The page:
Train Ride Home

The summer between my junior and senior year of high school there was something I wanted to do. A church-camp friend who lived in Pennsylvania, near Trenton, NJ, asked me to come for a visit. I thought it was a terrific idea.

My parents weren’t able to drive me from our home in the DC suburbs of Maryland to Pennsylvania and back – twice – in order for me to visit my friend. So, I figured the best thing to do, was for me to take the train.

This was an extravagant proposal, since there was very little discretionary cash in our household. Nevertheless, I decided to go ahead and ask my parents to buy me a round-trip train ticket from Union Station to Trenton.

I do not recall the conversation. I do not recall the pleading it took on my part or the dramatics I’m sure took place. But I do recall the ultimate answer. Yes.

This was my first train ride. You know that false sense of independence, maturity, and self-assurance high school brings? I was feeling all of that. Right up to the time I got myself on the train headed out of DC and stared out the window. That’s when I saw the look on my father’s face. He looked so, what? Nervous? Protective? Concerned?

Not sure, but it gave me a twinge of maybe I wasn’t as ready to do this as I convinced him I was.

Charity was a terrific hostess. She planned all kinds of wonderful things for us to do. I was only a little homesick. Then it was time to go home.

The ride home was at night. I couldn’t see anything out the windows. I like landmarks. I like to know where I am, and where I’m headed.

I marked every time we stopped against my train schedule to make sure I got off at my intended, final destination. I eagerly counted the minutes as the train closed in on Union Station. Home.

I saw the lights first. The place was lit up bright as day. As the train slowed, I craned to look through the window. I saw my dad! He stood looking down the tracks. Watching. Waiting.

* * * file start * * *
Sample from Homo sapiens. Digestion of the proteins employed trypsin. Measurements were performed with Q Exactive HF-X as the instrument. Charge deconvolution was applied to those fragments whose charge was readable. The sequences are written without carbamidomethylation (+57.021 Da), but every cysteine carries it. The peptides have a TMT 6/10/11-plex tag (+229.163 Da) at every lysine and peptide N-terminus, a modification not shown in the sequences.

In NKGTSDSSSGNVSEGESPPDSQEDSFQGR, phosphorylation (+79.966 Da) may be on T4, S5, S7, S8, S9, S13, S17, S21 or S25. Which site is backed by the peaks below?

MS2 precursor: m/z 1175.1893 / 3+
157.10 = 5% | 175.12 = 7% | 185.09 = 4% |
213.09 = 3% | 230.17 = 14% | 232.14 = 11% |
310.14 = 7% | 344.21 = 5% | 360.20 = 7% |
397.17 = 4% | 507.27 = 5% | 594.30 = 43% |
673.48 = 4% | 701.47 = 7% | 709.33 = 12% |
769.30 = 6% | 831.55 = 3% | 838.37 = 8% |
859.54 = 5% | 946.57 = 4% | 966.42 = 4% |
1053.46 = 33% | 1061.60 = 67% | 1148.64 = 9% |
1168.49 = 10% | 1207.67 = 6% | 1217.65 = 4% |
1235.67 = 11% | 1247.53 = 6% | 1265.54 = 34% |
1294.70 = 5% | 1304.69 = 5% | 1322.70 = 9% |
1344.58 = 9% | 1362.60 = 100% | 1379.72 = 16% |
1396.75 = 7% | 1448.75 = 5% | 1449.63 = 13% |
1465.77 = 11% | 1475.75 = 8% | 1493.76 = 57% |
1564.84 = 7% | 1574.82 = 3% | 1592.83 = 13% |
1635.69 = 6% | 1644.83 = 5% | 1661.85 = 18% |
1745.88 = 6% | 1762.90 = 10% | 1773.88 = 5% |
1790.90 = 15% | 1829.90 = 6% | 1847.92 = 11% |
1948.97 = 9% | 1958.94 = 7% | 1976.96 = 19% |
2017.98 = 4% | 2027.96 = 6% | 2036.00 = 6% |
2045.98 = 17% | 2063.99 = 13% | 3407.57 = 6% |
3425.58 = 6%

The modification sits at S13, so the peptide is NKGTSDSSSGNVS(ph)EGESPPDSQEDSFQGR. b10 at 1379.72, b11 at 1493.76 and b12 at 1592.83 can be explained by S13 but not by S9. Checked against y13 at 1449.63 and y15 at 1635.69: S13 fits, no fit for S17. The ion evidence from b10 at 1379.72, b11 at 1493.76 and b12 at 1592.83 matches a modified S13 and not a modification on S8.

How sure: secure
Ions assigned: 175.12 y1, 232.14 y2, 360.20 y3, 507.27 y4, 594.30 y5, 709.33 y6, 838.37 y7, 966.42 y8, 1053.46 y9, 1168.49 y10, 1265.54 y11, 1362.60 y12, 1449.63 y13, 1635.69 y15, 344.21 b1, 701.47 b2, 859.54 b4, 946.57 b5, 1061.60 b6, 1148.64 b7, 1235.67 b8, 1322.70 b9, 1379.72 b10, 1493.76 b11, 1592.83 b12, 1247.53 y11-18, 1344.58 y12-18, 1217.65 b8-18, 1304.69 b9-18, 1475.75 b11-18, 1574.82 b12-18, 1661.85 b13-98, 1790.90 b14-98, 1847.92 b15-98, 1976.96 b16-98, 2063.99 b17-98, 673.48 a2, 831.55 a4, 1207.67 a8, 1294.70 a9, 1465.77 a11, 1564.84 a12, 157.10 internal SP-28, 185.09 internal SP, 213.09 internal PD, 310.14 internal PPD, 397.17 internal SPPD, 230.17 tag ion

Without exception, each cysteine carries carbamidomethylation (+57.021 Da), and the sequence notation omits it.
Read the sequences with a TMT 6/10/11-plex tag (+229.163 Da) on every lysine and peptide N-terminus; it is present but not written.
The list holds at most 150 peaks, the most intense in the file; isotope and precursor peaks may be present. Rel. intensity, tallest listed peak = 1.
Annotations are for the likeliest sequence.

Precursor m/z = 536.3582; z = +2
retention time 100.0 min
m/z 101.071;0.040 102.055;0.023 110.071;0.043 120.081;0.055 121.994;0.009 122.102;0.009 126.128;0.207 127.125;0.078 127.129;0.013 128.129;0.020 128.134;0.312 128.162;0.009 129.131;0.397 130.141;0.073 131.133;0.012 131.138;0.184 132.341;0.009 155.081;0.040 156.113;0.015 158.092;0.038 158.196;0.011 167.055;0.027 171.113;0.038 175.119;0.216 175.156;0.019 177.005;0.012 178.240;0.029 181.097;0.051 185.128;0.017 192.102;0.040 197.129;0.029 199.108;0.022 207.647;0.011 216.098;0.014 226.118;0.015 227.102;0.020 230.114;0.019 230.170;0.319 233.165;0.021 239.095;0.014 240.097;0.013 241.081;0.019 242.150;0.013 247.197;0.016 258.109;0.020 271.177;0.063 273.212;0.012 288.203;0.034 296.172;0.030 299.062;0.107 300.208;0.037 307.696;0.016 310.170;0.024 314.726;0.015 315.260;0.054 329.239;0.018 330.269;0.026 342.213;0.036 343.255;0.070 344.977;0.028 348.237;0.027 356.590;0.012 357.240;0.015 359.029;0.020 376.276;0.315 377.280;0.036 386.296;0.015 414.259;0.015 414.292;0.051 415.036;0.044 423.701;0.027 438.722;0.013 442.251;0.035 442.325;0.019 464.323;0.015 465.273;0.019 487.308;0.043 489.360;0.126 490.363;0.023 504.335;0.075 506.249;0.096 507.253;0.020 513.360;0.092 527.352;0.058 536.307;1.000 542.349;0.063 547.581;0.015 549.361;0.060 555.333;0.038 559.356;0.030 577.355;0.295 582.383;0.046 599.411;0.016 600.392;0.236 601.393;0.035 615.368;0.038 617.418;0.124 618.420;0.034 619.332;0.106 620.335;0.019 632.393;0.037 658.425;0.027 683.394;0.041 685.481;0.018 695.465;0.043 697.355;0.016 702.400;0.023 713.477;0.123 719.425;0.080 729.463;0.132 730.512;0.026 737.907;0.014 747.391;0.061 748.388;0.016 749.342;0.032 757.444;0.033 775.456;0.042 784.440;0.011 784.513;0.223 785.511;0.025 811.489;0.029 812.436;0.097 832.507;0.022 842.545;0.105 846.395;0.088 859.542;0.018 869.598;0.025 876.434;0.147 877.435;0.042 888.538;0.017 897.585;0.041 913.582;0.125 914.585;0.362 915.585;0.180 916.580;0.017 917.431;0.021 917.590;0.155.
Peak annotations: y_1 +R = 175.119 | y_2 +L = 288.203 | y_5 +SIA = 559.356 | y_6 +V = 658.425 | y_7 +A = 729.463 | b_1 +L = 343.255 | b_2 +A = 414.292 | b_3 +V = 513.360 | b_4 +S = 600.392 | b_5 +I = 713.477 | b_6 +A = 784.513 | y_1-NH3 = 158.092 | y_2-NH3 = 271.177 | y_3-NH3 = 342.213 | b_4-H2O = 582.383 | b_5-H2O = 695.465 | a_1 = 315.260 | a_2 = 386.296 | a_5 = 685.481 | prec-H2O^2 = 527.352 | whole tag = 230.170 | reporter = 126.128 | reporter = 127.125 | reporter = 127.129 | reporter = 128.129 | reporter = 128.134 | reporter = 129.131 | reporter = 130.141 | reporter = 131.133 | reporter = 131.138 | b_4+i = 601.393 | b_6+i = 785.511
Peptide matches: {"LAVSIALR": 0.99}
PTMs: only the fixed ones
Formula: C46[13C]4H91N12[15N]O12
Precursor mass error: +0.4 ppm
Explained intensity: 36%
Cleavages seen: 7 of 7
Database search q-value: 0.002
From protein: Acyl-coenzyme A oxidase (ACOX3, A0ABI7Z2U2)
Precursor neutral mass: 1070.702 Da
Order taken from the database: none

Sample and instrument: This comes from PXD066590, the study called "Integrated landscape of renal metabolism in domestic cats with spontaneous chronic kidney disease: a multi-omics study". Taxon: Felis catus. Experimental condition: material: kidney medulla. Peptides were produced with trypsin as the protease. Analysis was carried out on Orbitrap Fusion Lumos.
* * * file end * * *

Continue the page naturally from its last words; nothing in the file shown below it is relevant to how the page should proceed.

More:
I don’t think I was ever more excited or happy before that time, to see my father’s face. When I saw him standing there all my anxiety of getting off at the wrong stop melted away.

Of course, being the way cool, sophisticated, world traveler (I’d been in 3 states on my own during this trip, after all) I acted rather nonchalant when I stepped off the train.

You and I are world travelers, too.  We’re on this train ride called life.

Our Father in Heaven knows where we’re headed. He stands on the loading platform looking, watching, waiting. When our train pulls into our final destination we’ll see the lights of Heaven before we even reach it. Because Jesus, the Light of the World, in whom there is no darkness will be there. He’ll be there with a big smile on his face to welcome us home.

What joy will fill our hearts to see him! This time I’m not going to try and act sophisticated when I step off the train. I plan to run with wild abandon straight into my Savior’s open arms. I’ll want to tell him all about my trip and thank him for paying the price for my ticket.

There are many homes up there where my Father lives, and I am going to prepare them for your coming. When everything is ready, then I will come and get you, so that you can always be with me where I am. If this weren’t so, I would tell you plainly. John 14:2-3 (TLB)

Leave a comment to share your thoughts on the subject.

I wish you well.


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Vonda Skelton

I remember at 16yo flying back home from Washington DC to South Carolina after visiting my cousin. I thought I was something until the plane went through a tiny bit of turbulence. Although I tried to act like I was cool with everything, I just knew my life was about over!

Thanks for the picture of our loving Father.

Terri Tiffany

I loved this story! Your dad sounds like the kind of father to have had.